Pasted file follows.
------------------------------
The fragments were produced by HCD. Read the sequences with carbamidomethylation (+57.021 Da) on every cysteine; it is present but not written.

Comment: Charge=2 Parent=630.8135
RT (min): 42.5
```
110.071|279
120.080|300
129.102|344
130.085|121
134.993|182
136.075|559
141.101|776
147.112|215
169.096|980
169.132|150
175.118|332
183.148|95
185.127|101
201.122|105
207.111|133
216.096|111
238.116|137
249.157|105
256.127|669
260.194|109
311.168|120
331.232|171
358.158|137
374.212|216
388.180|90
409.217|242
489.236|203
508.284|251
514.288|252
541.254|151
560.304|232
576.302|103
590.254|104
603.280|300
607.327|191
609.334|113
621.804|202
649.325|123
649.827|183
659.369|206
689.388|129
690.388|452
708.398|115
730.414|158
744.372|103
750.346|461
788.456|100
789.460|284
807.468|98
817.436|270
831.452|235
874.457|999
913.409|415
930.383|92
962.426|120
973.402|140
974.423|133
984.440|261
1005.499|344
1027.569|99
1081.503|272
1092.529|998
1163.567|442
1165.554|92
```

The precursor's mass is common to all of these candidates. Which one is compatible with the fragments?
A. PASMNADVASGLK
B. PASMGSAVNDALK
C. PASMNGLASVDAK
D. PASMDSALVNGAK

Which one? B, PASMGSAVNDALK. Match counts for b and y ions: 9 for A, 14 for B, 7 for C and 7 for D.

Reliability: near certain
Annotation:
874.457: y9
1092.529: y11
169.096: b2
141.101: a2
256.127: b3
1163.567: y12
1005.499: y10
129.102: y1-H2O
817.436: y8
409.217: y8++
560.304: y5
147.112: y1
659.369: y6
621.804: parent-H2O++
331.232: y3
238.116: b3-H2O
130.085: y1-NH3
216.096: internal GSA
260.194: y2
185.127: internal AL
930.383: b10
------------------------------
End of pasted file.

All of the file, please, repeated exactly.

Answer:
The fragments were produced by HCD. Read the sequences with carbamidomethylation (+57.021 Da) on every cysteine; it is present but not written.

Comment: Charge=2 Parent=630.8135
RT (min): 42.5
```
110.071|279
120.080|300
129.102|344
130.085|121
134.993|182
136.075|559
141.101|776
147.112|215
169.096|980
169.132|150
175.118|332
183.148|95
185.127|101
201.122|105
207.111|133
216.096|111
238.116|137
249.157|105
256.127|669
260.194|109
311.168|120
331.232|171
358.158|137
374.212|216
388.180|90
409.217|242
489.236|203
508.284|251
514.288|252
541.254|151
560.304|232
576.302|103
590.254|104
603.280|300
607.327|191
609.334|113
621.804|202
649.325|123
649.827|183
659.369|206
689.388|129
690.388|452
708.398|115
730.414|158
744.372|103
750.346|461
788.456|100
789.460|284
807.468|98
817.436|270
831.452|235
874.457|999
913.409|415
930.383|92
962.426|120
973.402|140
974.423|133
984.440|261
1005.499|344
1027.569|99
1081.503|272
1092.529|998
1163.567|442
1165.554|92
```

The precursor's mass is common to all of these candidates. Which one is compatible with the fragments?
A. PASMNADVASGLK
B. PASMGSAVNDALK
C. PASMNGLASVDAK
D. PASMDSALVNGAK

Which one? B, PASMGSAVNDALK. Match counts for b and y ions: 9 for A, 14 for B, 7 for C and 7 for D.

Reliability: near certain
Annotation:
874.457: y9
1092.529: y11
169.096: b2
141.101: a2
256.127: b3
1163.567: y12
1005.499: y10
129.102: y1-H2O
817.436: y8
409.217: y8++
560.304: y5
147.112: y1
659.369: y6
621.804: parent-H2O++
331.232: y3
238.116: b3-H2O
130.085: y1-NH3
216.096: internal GSA
260.194: y2
185.127: internal AL
930.383: b10